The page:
A New Hope for Midwestern Voting Rights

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Last year’s Supreme Court decision in Shelby County v Holder thrust a “dagger to the heart” of the Voting Rights Act (VRA), according to Congressman, and veteran of the 1960s marches that led to the VRA, John Lewis. This week Congress responded to the Supreme Court, with Senator Sensenbrenner (R-WI), Congressman Conyers (D-MI), and Congressman Leahy (D-VT) introducing legislation that would scale back the VRA hemorrhage created by Shelby County and expand protections for voters across the country.

In Shelby County, the Supreme Court struck down the VRA’s requirement that certain “covered” states and counties (those with a history of discriminatory voting practices) receive federal pre-clearance before implementing any change to their election laws.  Over its lifetime, this requirement meant that the Department of Justice was able to proactively prevent thousands of discriminatory voting laws.  Since Shelby County struck down this requirement, almost all of the formerly covered states have introduced laws that civil rights groups believe will disenfranchise eligible citizens.

The covered states and counties were largely concentrated in the South and South-West of the country, and so Shelby County largely impacted voting rights in those areas.  But the VRA Amendment Act (the New VRA) would apply country-wide and provide useful tools to stem the tide of voting rights restrictions we have seen recently right here in the Midwest.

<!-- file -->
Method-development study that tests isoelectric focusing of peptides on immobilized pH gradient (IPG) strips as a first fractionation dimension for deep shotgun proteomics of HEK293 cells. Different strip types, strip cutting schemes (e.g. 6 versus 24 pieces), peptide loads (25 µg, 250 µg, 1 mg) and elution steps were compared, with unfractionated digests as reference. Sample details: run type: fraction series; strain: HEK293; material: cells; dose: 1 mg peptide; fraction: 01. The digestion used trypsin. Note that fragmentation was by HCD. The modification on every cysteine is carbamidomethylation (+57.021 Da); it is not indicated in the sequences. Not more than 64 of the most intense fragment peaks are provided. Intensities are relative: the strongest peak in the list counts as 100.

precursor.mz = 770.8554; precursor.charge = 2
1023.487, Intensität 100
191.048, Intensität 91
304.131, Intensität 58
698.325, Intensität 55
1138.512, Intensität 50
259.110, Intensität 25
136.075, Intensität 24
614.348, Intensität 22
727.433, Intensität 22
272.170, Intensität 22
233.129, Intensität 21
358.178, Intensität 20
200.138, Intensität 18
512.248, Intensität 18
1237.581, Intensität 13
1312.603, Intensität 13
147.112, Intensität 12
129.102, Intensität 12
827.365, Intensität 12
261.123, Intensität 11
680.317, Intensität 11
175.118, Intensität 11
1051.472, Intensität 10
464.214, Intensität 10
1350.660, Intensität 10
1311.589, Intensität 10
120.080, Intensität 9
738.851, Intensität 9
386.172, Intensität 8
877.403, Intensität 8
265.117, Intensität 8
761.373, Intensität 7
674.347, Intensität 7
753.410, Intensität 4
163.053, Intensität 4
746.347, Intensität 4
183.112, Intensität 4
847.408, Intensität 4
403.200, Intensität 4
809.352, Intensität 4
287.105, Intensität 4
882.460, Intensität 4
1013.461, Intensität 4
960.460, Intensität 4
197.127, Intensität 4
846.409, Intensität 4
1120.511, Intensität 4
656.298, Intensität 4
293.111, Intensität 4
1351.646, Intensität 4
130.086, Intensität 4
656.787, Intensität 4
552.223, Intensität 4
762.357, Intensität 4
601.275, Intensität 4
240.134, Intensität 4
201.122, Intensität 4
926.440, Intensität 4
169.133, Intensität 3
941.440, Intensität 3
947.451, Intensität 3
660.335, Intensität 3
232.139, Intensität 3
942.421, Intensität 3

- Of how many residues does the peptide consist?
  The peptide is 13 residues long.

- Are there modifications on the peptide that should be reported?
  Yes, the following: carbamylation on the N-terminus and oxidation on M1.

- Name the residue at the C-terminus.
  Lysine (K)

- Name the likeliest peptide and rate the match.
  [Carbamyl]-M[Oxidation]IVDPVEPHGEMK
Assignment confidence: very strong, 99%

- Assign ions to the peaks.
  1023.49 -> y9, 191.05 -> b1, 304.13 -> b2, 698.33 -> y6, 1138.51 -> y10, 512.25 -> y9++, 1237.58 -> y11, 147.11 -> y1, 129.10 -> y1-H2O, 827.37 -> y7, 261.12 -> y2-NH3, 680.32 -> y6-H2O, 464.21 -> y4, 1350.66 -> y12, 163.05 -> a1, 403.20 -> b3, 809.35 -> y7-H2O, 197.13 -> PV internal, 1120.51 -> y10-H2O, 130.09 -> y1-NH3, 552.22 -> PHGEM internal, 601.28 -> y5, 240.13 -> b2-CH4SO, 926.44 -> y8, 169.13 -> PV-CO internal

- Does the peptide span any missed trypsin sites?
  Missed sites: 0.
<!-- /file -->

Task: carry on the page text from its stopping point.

If enacted, the New VRA would mean three major changes for Midwestern voting rights. First, if states are found to violate federal voting rights laws five times in fifteen years, they will be “bailed in” to the group of states covered by the pre-clearance requirement. If found guilty of enough qualifying voting rights violations, any state could end up being required to submit their election laws for federal pre-clearance. Though no Midwestern states would be immediately bailed in, federal voting rights cases have been litigated in recent years in Illinois, Indiana, Minnesota, Ohio, Wisconsin, and Michigan, so the possibility of coverage is real.

The second change introduced by the New VRA would be immediately applicable in the Midwest (and the whole country). The New VRA would require all jurisdictions to provide notice in the local media and online of changes to redistricting, the moving of polling places, and any election-related changes made within 120 days before a federal election.

A substantial part of the voting rights work of groups like the Chicago Lawyers’ Committee for Civil Rights is to monitor election laws and practices across Illinois and the Midwest to identify where voters might be disenfranchised.  Increasing access to election law changes will enable civil rights and local community groups to be more efficient and effective in their work to prevent restrictive laws, and to educate the public on their rights.

The third change relevant to the Midwest is the expansion of the Attorney General’s authority to send staff to monitor federal elections in jurisdictions with sizeable language minorities. This provision would apply to Cook, DuPage, Kane, and Lake Counties in Illinois, and Milwaukee City, Wisconsin.

Though there are some deficiencies in the Act, overall the proposed changes would improve the ability of the government, and civil rights and community groups to ensure that every eligible citizen can register, vote, and have that vote count.

At this time of reflection on the life of Martin Luther King Jr., a man who gave his life for the cause of voting and civil rights, I applaud the Senator and Congressmen who have put aside partisan rancor to promote an act that preserves the very core of our democracy.